Original Research

The experience of women in male-dominated occupations: A constructivist grounded theory inquiry

Phiona Martin, Antoni Barnard
SA Journal of Industrial Psychology | Vol 39, No 2 | a1099 | DOI: https://doi.org/10.4102/sajip.v39i2.1099 | © 2013 Phiona Martin, Antoni Barnard | This work is licensed under CC Attribution 4.0
Submitted: 25 February 2013 | Published: 28 June 2013

About the author(s)

Phiona Martin, Department of Industrial and Organisational Psychology, University of South Africa, South Africa
Antoni Barnard, Department of Industrial and Organisational Psychology, University of South Africa, South Africa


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Abstract

Orientation: Women in male-dominated occupations face unique challenges and use distinct coping strategies affecting their motivation and retention in these occupations.

Research purpose: The purpose was to explore the experiences of women working in maledominated occupations to clarify the challenges they face and identify coping strategies that enable them to continue on their career paths.

Motivation for the study: Many women who choose male-dominated careers soon change in favour of more female-dominated or gender-balanced career paths. An understanding of women’s experiences may facilitate strategies geared towards their motivation and retention in male-dominated occupations.

Research design, approach and method: The authors conducted this exploratory qualitative study from a constructivist grounded theory perspective. They used a purposive sample of five women and conducted in-depth unstructured interviews. They analysed data using a constructivist grounded theory methodology.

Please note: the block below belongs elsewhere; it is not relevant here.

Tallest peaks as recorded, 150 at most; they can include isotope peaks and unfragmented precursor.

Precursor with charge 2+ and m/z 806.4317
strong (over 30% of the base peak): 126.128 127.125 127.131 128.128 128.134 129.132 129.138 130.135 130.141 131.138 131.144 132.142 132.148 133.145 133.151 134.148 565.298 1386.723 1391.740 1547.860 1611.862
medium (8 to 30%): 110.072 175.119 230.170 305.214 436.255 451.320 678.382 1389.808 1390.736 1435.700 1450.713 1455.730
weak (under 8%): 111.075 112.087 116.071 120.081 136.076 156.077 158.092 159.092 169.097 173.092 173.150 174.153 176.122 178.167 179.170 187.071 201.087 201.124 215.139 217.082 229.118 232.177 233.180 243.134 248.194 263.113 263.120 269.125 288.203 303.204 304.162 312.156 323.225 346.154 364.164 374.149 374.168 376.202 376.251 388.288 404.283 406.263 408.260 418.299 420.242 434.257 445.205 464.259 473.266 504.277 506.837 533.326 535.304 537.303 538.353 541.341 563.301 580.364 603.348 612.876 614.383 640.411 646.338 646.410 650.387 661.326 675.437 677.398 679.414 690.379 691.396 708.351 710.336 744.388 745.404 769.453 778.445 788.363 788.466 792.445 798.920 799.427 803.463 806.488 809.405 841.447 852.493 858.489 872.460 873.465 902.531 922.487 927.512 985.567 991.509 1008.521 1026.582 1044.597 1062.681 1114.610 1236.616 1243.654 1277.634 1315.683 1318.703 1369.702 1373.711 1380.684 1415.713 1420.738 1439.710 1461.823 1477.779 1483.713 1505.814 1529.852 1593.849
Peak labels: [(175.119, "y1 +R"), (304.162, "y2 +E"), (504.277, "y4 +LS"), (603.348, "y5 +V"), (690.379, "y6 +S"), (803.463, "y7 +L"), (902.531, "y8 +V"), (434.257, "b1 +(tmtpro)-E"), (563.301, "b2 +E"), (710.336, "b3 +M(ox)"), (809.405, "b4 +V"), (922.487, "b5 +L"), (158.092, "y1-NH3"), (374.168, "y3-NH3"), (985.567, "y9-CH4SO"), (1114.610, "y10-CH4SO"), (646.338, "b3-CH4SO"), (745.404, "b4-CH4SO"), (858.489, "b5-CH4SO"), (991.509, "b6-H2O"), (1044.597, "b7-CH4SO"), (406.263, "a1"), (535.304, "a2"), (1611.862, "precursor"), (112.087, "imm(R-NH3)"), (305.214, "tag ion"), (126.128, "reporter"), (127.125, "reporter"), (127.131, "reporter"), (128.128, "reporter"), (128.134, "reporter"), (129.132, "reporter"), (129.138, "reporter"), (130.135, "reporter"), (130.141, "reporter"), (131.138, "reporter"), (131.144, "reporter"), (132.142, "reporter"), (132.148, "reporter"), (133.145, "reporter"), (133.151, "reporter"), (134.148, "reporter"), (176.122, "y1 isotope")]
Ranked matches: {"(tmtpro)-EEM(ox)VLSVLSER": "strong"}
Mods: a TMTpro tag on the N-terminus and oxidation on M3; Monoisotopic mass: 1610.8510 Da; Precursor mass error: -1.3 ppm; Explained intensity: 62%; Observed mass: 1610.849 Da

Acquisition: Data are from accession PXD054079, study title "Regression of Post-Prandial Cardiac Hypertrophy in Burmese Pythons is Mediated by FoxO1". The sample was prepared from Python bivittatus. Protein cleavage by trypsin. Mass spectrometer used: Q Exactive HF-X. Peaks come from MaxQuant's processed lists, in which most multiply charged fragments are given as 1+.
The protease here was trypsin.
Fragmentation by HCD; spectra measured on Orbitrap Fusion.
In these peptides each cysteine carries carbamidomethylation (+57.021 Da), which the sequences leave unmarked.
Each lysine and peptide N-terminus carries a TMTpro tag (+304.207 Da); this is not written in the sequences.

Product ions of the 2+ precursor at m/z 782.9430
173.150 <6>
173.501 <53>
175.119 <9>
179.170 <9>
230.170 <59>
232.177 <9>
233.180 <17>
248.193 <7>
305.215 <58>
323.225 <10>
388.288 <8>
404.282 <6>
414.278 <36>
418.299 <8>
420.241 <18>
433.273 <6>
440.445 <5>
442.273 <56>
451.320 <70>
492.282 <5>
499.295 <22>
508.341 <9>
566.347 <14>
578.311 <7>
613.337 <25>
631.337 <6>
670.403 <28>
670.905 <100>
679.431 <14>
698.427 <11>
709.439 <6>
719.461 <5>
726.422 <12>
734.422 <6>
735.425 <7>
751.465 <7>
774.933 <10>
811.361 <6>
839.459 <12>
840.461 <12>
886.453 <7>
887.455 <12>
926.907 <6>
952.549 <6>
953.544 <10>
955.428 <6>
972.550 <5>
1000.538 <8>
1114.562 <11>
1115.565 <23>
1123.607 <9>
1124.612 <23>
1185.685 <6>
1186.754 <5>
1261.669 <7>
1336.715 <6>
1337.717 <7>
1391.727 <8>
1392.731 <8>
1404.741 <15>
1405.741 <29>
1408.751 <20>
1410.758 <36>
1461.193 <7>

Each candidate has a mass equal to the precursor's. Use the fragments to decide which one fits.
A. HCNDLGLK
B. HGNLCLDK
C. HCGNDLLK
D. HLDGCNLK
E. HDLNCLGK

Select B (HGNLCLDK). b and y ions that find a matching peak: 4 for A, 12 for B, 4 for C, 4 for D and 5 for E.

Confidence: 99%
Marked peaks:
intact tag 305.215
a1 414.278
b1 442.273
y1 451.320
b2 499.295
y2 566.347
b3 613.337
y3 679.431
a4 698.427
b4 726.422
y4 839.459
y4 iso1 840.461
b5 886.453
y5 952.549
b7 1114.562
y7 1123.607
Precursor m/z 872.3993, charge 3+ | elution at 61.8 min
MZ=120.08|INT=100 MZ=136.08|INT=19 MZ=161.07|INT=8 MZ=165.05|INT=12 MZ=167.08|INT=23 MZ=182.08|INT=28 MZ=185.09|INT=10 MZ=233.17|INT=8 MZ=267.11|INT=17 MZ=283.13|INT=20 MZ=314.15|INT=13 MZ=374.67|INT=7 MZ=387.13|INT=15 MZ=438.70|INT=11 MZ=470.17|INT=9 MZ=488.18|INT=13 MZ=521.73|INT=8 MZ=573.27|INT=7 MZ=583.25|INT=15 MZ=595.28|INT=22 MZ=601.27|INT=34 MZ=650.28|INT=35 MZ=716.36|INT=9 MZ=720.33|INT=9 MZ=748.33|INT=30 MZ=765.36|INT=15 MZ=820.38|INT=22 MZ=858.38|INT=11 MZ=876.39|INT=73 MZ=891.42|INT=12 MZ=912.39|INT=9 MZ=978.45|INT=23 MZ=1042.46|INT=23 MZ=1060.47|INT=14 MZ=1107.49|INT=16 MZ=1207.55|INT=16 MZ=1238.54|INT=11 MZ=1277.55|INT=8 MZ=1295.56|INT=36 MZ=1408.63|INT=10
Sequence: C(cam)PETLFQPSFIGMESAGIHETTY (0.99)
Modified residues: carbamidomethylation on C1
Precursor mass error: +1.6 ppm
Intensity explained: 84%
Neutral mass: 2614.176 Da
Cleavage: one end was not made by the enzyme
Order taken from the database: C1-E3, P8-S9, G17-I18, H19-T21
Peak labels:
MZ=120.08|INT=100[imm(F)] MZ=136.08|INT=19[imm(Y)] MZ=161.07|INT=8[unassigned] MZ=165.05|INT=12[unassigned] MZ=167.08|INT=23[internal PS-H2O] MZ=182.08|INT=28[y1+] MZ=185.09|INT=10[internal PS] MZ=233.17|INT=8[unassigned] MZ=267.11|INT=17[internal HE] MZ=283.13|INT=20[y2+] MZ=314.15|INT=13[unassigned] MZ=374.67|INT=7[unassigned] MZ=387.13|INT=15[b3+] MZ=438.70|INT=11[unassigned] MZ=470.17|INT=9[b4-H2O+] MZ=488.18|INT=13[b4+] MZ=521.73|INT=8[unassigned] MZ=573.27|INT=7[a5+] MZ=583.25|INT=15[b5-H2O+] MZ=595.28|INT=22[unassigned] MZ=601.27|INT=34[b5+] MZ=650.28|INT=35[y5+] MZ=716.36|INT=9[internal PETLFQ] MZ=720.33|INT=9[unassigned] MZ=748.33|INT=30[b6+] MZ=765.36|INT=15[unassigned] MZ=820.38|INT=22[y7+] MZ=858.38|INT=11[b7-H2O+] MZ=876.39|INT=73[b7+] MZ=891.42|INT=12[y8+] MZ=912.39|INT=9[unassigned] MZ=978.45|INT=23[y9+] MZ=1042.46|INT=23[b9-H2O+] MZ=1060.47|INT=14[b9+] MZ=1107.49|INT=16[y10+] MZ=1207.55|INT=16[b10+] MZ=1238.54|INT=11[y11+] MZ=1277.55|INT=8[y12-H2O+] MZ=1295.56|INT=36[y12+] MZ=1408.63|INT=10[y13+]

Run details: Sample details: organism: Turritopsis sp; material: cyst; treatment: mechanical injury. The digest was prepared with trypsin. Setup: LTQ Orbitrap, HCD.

Main findings: The authors found that formal and covert organisational practices, which upheld gender discrimination and bias, were the main challenges that women face. These practices included the inadequate accommodation of women’s unique physical, identity and work-life balance needs. Elements of women’s resilience included the use of femininity, adopting male characteristics, mentorship and intrinsic motivational factors.

Practical/managerial implications: The findings may guide organisations to develop and implement policies, strategies and initiatives geared towards attracting, integrating, retaining, supporting and motivating women who are, or wish to be, employed in historically maledominated occupations.

Contribution/value-add: This study contributes to an evolving body of knowledge aimed at understanding how to integrate and retain women in male-dominated occupations better.

Keywords

qualitative research; constructivist grounded theory; male-dominated occupation; gender transformation; gender equity; resilience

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